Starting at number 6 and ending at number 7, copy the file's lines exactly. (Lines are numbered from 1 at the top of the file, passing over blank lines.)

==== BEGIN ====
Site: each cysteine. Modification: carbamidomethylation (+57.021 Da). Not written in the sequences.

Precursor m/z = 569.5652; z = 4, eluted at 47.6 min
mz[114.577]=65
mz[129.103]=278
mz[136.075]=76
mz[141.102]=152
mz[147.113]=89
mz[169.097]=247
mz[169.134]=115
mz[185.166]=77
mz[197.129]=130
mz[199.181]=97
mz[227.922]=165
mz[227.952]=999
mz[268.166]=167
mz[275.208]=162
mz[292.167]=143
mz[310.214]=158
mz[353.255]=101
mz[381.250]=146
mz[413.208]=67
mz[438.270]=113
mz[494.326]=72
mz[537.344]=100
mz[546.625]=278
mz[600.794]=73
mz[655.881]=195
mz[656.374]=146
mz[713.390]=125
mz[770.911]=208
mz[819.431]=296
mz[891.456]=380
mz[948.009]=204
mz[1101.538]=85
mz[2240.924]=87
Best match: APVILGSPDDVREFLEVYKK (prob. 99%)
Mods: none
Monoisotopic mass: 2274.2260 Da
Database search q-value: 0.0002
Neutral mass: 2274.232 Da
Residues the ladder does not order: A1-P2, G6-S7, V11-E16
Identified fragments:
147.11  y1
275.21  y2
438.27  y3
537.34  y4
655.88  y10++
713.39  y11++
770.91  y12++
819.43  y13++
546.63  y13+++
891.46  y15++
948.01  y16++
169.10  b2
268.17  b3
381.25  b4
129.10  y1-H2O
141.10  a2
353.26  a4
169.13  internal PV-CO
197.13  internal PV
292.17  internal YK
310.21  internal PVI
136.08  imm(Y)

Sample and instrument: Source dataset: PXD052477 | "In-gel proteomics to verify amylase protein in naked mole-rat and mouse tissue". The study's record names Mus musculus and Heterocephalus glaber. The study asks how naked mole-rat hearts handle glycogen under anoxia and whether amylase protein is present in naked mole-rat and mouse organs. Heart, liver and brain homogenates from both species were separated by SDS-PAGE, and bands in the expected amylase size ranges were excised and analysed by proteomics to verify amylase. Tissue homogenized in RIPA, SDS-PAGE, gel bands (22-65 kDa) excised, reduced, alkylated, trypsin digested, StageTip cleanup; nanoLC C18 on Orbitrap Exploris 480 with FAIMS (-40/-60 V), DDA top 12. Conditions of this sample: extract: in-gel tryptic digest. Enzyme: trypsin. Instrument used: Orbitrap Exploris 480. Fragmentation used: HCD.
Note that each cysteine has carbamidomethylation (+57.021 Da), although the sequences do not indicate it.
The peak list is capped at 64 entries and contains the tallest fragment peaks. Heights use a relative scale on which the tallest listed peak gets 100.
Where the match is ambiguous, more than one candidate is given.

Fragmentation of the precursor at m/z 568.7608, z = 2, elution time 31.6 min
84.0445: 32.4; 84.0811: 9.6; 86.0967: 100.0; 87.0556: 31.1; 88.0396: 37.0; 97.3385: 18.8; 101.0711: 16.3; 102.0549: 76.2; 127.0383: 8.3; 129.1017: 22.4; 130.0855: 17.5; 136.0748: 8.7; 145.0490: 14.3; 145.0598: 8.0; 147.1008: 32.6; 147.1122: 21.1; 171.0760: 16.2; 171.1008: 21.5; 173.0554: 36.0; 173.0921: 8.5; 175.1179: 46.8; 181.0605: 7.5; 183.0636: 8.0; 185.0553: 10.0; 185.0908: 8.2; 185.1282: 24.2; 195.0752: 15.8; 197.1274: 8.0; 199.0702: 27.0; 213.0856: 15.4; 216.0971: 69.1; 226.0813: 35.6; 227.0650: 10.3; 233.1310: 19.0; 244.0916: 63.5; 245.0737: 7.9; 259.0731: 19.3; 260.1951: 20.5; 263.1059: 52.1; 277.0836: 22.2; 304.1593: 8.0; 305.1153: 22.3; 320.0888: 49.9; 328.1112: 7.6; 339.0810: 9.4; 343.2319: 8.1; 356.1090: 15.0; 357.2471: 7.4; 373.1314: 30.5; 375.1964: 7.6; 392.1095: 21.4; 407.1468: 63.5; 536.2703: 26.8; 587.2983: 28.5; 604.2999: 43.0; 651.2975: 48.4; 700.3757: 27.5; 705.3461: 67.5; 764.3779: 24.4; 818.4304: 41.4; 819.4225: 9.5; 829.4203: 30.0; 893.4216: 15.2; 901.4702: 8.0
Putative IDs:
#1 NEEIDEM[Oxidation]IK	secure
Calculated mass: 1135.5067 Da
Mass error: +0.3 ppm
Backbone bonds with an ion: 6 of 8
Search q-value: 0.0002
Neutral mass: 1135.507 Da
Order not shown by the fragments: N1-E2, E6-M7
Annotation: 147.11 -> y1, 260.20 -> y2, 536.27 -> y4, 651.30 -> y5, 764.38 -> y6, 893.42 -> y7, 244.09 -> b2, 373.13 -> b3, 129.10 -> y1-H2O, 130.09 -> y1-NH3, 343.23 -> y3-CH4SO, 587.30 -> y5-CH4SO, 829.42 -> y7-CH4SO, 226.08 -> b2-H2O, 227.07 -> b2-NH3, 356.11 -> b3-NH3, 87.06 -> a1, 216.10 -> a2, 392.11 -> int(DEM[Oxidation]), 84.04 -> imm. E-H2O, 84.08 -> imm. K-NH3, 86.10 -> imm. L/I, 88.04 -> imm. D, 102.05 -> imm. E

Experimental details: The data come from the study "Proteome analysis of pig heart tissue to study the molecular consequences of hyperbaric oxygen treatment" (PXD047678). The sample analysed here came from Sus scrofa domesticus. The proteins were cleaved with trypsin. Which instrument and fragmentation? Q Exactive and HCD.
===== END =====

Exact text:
mz[141.102]=152
mz[147.113]=89